The new nuclear plant at Hinkley Point, which has finally been approved by EDF’s board, will be the most expensive power station anywhere in the world. Beset by delays (first proposed in 2006, it was meant to come online in 2017), it won’t be operational until 2025 and EDF will still receive its enormous £30bn subsidy even if Hinkley generates nothing until 2029.
Some were hoping the new government would junk the project and instead shore up UK energy security by incentivising a constellation of lower-cost, smaller schemes. But despite the unexpected delay in approving the scheme, the signs are that the energy secretary will persist with George Osborne’s nuclear folly, locking consumers into massively higher prices for decades.
Hinkley highlights a significant problem with Theresa May’s renewed focus on industrial strategy, essentially a greater role for the state in guiding the economy. Politicians will pursue schemes beyond the limits of reason, first, because they’re betting with other people’s money, but also because of a lack of imagination about the alternatives and a hope that the prestige of such grand projects will somehow rub off on them.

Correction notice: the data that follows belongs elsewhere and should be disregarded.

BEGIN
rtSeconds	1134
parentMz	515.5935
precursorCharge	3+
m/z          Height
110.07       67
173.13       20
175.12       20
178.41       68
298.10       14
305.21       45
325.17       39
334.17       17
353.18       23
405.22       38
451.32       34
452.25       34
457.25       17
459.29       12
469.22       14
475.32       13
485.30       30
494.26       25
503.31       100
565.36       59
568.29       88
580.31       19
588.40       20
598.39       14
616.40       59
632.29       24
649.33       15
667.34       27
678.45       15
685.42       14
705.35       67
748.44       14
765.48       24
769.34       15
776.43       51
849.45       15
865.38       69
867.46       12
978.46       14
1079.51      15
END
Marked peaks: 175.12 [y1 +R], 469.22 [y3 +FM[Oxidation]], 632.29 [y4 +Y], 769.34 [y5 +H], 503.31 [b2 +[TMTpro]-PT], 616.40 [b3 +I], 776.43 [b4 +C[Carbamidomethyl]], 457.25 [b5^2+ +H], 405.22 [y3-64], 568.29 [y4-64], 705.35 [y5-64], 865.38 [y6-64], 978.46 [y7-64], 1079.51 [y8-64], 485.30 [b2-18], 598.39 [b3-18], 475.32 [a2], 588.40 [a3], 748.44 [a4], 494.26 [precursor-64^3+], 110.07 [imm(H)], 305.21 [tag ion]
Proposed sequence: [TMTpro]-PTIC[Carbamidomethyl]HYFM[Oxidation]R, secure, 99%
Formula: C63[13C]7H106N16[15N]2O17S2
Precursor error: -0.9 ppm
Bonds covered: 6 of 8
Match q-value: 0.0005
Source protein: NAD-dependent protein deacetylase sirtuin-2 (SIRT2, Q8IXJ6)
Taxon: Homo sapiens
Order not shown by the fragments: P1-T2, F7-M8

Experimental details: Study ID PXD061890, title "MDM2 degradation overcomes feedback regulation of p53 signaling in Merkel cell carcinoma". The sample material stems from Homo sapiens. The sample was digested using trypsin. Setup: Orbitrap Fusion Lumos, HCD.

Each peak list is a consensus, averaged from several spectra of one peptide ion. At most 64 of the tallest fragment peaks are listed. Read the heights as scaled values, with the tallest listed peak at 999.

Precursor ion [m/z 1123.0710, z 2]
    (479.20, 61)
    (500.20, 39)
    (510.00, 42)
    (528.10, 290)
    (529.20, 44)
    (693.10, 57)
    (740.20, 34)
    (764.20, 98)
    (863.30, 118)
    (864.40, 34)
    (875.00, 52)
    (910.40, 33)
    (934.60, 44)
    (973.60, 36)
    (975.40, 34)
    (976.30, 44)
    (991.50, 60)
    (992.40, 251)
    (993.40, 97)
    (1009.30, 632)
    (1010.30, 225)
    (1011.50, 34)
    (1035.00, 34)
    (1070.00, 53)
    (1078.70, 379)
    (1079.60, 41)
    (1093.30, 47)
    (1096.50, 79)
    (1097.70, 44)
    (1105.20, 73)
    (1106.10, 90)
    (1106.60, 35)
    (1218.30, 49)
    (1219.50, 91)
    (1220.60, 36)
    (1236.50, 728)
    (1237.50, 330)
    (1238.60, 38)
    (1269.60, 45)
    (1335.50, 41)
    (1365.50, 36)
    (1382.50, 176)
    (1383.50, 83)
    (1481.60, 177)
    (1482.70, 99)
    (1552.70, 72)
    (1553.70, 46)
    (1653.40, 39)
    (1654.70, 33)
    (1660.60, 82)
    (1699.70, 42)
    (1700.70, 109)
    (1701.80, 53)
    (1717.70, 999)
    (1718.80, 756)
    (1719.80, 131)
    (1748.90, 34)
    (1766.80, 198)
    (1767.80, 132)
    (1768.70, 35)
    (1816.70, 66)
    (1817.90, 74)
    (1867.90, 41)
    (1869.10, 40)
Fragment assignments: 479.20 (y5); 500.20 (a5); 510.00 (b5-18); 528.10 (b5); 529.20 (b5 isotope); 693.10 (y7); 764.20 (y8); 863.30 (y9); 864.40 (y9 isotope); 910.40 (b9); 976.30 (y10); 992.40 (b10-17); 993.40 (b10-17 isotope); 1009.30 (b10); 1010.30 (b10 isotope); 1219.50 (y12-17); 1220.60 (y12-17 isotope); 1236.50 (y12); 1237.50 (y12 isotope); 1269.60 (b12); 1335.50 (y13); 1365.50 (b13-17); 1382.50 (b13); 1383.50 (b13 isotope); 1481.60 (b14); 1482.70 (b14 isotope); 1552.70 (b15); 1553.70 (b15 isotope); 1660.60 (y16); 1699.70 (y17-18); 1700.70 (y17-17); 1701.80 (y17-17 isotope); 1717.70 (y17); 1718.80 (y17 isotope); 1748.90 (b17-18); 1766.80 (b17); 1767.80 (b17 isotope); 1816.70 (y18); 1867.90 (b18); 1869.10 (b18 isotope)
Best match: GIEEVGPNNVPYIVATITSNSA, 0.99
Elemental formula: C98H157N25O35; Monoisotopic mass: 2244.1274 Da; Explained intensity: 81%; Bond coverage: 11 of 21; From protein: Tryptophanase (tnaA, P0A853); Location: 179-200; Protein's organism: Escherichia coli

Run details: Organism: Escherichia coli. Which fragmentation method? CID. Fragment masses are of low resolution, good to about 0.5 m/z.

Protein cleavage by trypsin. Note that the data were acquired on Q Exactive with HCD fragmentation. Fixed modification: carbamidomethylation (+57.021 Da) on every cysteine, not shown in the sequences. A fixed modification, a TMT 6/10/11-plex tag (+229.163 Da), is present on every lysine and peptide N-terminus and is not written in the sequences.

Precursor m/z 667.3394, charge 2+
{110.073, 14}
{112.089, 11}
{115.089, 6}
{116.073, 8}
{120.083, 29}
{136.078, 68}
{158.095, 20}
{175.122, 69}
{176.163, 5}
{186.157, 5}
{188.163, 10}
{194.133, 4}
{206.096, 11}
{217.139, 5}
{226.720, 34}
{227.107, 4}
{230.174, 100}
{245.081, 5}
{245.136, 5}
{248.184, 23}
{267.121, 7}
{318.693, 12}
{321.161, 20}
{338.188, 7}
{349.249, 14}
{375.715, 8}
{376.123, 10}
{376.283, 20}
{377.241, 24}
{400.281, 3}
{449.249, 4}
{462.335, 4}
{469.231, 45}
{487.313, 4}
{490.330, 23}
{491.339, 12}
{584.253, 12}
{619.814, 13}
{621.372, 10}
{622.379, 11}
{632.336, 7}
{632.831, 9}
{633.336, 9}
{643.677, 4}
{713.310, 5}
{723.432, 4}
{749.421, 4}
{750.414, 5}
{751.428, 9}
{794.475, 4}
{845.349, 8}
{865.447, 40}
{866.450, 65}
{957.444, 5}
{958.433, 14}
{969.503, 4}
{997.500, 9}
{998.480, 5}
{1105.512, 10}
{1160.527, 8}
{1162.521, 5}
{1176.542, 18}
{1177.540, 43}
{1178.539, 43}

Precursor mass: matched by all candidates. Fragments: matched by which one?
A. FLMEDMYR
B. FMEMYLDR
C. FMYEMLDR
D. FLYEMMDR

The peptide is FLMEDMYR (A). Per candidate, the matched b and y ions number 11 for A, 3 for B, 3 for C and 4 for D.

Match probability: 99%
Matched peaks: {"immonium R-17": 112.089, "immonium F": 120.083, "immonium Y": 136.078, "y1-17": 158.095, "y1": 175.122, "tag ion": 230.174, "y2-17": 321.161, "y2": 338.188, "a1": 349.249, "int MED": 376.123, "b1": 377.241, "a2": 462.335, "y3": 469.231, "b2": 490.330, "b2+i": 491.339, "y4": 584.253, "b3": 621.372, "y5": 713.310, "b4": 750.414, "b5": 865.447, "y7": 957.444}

Osborne went to extraordinary lengths to make Hinkley viable after all but one bidder dropped out, for instance, even striking a deal with China to take a stake despite being warned about security risks.
HS2 is another example. A further damning report is released today into likely cost overruns.
The TaxPayers’ Alliance estimates the high-speed line will set taxpayers back a mind-blowing £88bn once funding for regeneration around stations is taken into account. Even at half that price, HS2 would cost £78.5m per kilometre, double the figure for similar projects in countries like Germany.
As with Hinkley, HS2 is justified as essential infrastructure that Britain needs to stay ahead.
Also like Hinkley, little attention appears to have been paid to whether other projects might deliver greater benefits for similar cost, or whether the technology itself will remain cutting-edge when it is finally operational. Driverless trucks will be trialled on UK roads later this year and the popular adoption of driverless cars is expected to follow within 10 years. Are government assumptions about rising demand for rail really so robust in the wake of such a groundbreaking shift in how we travel?
Britain needs infrastructure – but prioritising the politically sexy over the economically rational is just a waste of money.